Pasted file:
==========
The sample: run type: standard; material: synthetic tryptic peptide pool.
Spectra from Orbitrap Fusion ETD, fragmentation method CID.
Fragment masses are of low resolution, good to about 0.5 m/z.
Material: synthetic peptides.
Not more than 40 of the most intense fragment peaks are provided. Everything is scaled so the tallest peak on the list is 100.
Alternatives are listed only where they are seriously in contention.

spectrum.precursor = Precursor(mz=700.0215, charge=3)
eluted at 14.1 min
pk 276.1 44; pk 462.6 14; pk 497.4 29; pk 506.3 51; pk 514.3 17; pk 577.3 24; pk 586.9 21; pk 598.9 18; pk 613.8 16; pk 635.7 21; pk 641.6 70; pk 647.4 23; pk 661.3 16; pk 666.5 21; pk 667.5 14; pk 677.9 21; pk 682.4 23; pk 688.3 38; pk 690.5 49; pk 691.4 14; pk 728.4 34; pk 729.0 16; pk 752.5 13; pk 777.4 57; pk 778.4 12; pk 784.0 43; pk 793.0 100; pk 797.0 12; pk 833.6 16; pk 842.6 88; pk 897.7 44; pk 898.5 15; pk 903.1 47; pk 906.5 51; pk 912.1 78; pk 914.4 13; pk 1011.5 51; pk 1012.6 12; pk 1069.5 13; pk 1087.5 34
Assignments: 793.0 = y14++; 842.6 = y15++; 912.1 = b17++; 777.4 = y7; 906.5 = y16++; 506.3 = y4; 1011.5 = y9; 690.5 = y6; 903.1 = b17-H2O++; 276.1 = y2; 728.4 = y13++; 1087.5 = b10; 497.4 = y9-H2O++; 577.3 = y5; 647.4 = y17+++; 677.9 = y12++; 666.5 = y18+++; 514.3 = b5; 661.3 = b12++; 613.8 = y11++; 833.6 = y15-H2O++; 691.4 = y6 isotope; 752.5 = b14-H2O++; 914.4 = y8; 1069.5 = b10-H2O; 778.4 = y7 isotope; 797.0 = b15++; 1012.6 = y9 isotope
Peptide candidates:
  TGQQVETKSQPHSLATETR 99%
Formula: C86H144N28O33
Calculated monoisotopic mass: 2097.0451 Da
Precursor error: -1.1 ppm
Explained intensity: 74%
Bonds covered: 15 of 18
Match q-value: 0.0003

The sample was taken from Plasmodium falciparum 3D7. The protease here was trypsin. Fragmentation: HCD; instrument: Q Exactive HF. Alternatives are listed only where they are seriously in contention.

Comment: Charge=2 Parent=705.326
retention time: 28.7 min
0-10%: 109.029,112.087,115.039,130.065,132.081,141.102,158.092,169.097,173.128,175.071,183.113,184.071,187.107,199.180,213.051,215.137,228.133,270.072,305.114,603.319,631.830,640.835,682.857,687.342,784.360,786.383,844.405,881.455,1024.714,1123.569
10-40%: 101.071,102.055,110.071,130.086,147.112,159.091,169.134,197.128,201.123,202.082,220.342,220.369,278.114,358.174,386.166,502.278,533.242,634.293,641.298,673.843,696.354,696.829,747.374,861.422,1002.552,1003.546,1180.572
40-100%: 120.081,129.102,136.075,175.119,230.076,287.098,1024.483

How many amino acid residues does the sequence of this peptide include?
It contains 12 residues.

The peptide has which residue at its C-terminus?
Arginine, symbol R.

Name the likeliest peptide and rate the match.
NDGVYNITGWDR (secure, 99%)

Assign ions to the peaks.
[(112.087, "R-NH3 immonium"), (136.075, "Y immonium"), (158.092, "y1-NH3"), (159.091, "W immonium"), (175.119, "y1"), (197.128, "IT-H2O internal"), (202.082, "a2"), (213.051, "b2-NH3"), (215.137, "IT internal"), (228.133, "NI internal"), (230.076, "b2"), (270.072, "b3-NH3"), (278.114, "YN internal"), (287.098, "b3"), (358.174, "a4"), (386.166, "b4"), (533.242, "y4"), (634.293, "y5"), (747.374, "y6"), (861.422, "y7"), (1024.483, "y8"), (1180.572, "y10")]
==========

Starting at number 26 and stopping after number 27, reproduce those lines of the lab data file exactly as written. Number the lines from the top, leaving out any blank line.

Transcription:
It contains 12 residues.

The peptide has which residue at its C-terminus?